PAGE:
[Screen It]


(2019) (Matthew Rhys, Tom Hanks) (PG)

Read Our Full Content Movie Review for Parents

Drama: A hard-edged investigative journalist begrudgingly begins working on an article about a famous children's TV show host, only to find his life changed by his interactions with the pleasant and mild-mannered man.
It's 1998 and Esquire Magazine investigative journalist Lloyd Vogel (MATTHEW RHYS) lives in New York with his wife, Andrea (SUSAN KELECHI WATSON), and their young son. Lloyd's sister, Lorraine (TAMMY BLANCHARD), is getting married yet once again, and Lloyd is thinking of skipping the event, mainly because his long-estranged father, Jerry (CHRIS COOPER), will be there with his wife, Dorothy (WENDY MAKKENA). Lloyd ends up attending, but ultimately gets into an argument with his dad and punches him in the face before someone else punches him in the face.

All of which -- along with his hard-nosed journalistic edge -- would make him seem the last person chosen to interview Fred Rogers (TOM HANKS) of "Mister Rogers Neighborhood" TV fame, but his editor insists and would like a four-hundred-word story on the man. Lloyd reluctantly heads off to Pittsburg but is instantly intrigued by Fred who appears just as nice in person as he does on the show, all of which, of course, arouses his suspicions that there's more than meets the eye.

But as Lloyd continues meeting Fred, he comes to realize the children's TV show host is exactly as advertised, all while Fred tries to help the journalist change his outlook not only about his father, but also life in general.

OUR TAKE: 7.5 out of 10
Let's face it, much of the world has turned into a divisive, ugly place where many people simply seem unable to get along with others. Narrowed down to the U.S., most of that nowadays stems from political differences (and related narrow-mindedness, ignorance and herd mentality), exacerbated by the shield, if you will, of social media that allows people to spew their anger and hatred without any sort of face-to-face confrontation.

And with it unlikely to get better anytime soon, I feel the need to paraphrase and take Bonnie Tyler's lyrics out of context and state, "We need a hero...And it's gotta be soon...And he's gotta be larger than life." Well, ladies and gents, we can't count on Superman, so we need someone real like -- wait for it -- Fred Rogers.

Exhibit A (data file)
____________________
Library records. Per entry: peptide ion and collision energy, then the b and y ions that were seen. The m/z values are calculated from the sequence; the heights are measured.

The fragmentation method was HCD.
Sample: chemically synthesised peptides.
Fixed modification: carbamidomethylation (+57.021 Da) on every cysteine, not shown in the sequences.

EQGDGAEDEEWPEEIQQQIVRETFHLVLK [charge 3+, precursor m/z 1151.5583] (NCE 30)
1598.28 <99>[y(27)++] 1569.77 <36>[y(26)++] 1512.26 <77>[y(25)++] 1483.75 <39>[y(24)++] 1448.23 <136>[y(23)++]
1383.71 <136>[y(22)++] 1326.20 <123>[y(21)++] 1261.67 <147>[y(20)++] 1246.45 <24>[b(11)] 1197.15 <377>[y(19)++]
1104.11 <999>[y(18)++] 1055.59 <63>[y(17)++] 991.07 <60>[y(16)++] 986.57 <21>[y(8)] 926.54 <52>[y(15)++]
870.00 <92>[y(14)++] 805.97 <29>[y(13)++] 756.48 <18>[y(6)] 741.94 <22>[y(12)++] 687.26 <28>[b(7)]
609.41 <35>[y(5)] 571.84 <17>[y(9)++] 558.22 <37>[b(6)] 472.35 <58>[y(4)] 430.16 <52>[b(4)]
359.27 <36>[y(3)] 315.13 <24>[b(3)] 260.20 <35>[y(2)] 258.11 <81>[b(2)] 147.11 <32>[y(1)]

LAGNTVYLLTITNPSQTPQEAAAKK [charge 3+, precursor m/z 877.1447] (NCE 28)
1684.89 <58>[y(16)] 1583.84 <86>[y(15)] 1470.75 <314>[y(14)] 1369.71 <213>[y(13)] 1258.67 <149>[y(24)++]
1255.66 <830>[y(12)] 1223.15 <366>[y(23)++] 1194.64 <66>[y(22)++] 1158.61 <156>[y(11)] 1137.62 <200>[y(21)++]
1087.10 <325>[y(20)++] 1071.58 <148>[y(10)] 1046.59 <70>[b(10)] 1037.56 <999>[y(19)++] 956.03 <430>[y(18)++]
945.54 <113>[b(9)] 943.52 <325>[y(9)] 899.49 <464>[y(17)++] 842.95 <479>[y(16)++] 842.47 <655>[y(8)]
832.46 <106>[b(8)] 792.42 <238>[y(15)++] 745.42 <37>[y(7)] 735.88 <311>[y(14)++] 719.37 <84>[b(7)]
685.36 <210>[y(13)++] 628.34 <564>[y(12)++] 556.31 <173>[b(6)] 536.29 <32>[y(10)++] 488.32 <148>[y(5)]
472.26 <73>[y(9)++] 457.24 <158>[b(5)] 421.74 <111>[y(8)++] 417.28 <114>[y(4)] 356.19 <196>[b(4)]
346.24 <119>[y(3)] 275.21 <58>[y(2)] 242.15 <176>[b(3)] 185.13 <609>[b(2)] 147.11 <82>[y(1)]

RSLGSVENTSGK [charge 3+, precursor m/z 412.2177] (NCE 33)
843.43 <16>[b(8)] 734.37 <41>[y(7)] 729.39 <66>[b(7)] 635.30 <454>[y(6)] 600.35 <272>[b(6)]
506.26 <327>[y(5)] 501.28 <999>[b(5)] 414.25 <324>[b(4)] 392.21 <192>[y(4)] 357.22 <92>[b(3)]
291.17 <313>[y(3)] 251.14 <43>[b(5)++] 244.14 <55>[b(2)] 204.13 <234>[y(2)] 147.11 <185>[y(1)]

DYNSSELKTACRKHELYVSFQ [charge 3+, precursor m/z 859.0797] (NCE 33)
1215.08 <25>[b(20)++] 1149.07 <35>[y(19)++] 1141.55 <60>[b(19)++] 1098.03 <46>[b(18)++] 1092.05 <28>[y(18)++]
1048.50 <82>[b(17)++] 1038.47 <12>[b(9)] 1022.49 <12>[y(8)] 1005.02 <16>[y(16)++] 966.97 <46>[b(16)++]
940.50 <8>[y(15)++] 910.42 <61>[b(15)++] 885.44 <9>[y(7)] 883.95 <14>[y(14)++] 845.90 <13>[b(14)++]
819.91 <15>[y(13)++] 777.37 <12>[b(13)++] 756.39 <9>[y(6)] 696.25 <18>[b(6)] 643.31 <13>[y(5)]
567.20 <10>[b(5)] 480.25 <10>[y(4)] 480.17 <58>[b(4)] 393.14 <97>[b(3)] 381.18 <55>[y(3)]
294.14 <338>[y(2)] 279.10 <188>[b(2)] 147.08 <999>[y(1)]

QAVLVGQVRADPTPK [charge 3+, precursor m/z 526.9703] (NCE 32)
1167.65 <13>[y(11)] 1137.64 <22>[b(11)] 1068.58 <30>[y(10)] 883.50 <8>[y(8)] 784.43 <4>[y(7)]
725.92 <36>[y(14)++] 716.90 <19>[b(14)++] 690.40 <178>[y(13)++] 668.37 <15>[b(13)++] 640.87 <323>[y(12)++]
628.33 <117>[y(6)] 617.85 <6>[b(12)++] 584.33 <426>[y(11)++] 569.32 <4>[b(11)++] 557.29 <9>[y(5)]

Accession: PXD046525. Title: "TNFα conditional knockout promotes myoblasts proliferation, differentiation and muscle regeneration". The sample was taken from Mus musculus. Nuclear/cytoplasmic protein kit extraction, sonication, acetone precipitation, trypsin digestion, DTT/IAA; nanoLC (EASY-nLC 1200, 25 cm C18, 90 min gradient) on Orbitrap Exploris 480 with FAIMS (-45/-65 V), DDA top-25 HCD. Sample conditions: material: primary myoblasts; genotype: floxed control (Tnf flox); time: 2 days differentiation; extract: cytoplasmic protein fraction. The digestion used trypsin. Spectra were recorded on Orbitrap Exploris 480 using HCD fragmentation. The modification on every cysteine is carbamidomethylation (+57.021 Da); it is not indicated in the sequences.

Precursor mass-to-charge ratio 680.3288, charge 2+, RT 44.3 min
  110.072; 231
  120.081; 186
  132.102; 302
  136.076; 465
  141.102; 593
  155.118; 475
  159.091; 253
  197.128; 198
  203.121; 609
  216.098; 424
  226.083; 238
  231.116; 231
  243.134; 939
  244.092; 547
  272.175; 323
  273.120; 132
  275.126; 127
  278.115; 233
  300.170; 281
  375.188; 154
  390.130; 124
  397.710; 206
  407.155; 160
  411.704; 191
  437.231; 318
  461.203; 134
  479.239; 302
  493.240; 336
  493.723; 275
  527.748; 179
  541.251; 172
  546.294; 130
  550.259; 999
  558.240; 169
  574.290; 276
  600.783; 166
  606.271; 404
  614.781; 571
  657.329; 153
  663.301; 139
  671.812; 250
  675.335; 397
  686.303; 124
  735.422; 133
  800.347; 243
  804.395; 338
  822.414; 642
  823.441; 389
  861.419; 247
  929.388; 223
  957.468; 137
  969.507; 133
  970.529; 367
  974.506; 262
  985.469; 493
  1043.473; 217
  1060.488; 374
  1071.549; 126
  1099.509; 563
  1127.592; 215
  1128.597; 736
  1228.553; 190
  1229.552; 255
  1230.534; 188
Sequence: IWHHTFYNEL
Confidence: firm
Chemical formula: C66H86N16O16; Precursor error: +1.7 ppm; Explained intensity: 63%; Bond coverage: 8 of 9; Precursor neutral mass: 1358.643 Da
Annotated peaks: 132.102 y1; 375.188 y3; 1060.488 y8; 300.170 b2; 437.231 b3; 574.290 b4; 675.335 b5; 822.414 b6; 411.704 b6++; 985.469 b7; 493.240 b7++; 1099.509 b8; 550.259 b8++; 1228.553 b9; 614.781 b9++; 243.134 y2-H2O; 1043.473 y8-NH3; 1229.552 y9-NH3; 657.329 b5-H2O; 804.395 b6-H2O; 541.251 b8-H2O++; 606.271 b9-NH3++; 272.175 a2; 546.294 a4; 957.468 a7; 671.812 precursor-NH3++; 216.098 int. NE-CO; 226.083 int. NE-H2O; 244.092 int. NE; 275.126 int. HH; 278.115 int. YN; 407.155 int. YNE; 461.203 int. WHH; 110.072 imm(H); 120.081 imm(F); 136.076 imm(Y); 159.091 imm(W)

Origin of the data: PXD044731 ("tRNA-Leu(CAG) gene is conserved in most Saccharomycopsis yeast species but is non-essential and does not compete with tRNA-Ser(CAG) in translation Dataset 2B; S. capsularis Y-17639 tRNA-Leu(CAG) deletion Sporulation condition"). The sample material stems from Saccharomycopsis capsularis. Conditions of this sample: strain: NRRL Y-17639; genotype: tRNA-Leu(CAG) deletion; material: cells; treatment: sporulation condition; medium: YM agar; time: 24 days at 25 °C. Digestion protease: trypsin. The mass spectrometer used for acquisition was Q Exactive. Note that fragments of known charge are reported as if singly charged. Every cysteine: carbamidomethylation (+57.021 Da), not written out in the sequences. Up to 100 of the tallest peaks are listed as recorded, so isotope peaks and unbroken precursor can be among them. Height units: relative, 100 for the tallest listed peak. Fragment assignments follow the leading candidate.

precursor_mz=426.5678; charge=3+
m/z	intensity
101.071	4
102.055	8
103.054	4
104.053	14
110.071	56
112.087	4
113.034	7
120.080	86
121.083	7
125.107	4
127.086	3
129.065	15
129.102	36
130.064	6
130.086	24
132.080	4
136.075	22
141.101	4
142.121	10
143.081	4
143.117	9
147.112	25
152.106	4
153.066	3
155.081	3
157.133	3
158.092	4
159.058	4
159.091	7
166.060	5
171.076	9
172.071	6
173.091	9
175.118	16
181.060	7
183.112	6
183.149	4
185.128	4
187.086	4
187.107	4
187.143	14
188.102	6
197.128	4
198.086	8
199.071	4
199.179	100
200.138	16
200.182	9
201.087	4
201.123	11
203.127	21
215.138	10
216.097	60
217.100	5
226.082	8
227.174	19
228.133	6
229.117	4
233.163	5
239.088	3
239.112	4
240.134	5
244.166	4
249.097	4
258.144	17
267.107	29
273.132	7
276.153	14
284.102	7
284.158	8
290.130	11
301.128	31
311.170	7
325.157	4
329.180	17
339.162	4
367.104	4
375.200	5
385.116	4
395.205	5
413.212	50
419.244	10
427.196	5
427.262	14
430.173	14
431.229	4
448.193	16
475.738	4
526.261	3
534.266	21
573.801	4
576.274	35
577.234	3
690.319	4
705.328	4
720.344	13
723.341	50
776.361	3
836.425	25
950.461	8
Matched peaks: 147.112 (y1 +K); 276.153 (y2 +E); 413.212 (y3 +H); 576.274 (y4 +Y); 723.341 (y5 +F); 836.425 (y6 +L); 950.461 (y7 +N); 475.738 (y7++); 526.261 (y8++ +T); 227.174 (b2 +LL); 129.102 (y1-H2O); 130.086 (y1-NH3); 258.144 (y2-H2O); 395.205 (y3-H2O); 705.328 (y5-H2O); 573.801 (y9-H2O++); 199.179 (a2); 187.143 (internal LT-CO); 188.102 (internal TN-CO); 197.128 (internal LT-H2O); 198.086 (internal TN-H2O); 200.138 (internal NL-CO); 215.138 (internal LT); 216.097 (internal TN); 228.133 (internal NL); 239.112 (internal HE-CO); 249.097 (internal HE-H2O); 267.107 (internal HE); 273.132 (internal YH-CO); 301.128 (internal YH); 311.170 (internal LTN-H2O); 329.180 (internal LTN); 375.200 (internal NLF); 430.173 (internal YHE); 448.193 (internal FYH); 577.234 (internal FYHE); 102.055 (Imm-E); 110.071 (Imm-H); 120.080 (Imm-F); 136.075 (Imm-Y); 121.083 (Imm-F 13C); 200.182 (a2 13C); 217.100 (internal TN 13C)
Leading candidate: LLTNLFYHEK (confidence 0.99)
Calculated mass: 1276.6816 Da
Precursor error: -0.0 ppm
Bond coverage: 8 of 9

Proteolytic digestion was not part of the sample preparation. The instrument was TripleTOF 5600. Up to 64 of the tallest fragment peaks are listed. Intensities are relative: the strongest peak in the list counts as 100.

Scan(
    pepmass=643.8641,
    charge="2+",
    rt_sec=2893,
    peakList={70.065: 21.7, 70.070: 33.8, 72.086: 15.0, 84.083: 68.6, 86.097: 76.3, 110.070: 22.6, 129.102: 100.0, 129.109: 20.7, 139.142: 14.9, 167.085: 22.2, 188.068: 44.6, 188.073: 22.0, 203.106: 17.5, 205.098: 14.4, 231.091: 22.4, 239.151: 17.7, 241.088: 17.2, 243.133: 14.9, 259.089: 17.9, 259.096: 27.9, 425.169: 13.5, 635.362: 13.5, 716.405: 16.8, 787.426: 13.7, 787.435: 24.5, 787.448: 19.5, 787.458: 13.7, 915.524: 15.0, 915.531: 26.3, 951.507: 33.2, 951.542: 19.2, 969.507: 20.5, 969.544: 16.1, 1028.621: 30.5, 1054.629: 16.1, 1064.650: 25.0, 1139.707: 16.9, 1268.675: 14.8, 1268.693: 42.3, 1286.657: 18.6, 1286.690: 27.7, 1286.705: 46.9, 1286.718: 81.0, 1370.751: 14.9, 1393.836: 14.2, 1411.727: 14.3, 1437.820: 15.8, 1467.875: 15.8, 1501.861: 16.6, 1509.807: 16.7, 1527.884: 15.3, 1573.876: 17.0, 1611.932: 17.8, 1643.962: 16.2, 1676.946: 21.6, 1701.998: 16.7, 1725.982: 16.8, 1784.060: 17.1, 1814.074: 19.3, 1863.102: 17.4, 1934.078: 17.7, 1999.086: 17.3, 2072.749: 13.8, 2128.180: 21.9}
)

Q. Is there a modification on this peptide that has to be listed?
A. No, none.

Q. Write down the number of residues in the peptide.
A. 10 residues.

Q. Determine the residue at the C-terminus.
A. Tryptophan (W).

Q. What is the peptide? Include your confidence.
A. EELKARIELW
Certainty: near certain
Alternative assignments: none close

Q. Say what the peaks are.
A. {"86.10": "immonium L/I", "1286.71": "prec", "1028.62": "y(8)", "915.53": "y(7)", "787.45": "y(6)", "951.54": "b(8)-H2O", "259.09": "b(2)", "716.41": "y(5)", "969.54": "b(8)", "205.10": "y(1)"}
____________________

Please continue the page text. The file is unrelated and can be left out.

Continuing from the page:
"Mister Rogers from that kids' show?" I hear you asking now. Yes, that Mr. Rogers, and while he might have passed away sixteen years ago at the age of 74, his legacy of kindness, acceptance of others and peace, love and understanding lives on. All of that was explored in the wonderful 2018 documentary "Won't You Be My Neighbor?" -- that inexplicably didn't even earn a Best Documentary nomination despite glowing reviews from critics and moviegoers alike -- and continues in the equally terrific narrative feature, "A Beautiful Day in the Neighborhood."

One can only hope this offering from director Marielle Heller doesn't get snubbed like its predecessor because it's pretty great and the sort of cinematic tonic the world needs to see right about now. What's surprising about the pic, though, is that Rogers (played by Tom Hanks in an Oscar-worthy role) isn't the main character.

Instead, the film -- inspired by real-life events and set in 1998 -- is about a world-weary investigative reporter, Lloyd Vogel (Matthew Rhys), who's shocked when his Esquire Magazine editor instructs him to give her a 400-word article on the man. And that isn't just because he looks down with his recently bloodied nose at what he thinks are fluff pieces of journalism. It's also due to the fact that his schnozzle took a return punch after he landed one squarely in the middle of his long-estranged father's (Chris Cooper) face at his sister's wedding.

This, of course, doesn't go unnoticed by Fred upon Lloyd's visit to the set of his TV show that calls Pittsburg home. The reporter doesn't want to talk about it, and Fred honors that, but you can see that he truly cares. And from experiencing that and upon watching how the man operates, Lloyd decides there has to be something more to this man than meets the eye as no one can be that compassionate and caring without some ulterior motive or skeleton in the closet.

Accordingly, and while still dealing with his dad -- that puts a strain on his marriage to Andrea (Susan Kelechi Watson) with whom he has a newborn -- Lloyd decides he must dig deeper into the man. But as he does, Fred, in his unassuming way, slowly but surely starts doing his own subtle form of digging into the young man to help him release the poison that's obviously affecting him and his worldview.

Heller -- who works from a screenplay by Micah Fitzerman-Blue and Noah Harpster (that's inspired by Esquire journalist Tom Junod's 1998 article "Can You Say... Hero?") -- shoots parts of the film in tight close-ups that not only show the pain in Lloyd's life, but also the kindness in Fred's, and that only makes the film all the more affecting, engaging, sweet and entertaining.

Likely to leave many a viewer with a smile on their lips, a tear in their eye and a warm fuzzy feeling all over, "A Beautiful Day in the Neighborhood" is just the sort of quiet, unassuming hero all of us need at this turbulent point in history. Let's just hope that enough people see and are affected by it to make a difference. A loving tribute to Mister Rogers and all he stood for, the film rates as a 7.5 out of 10.

Reviewed November 13, 2019 / Posted November 22, 2019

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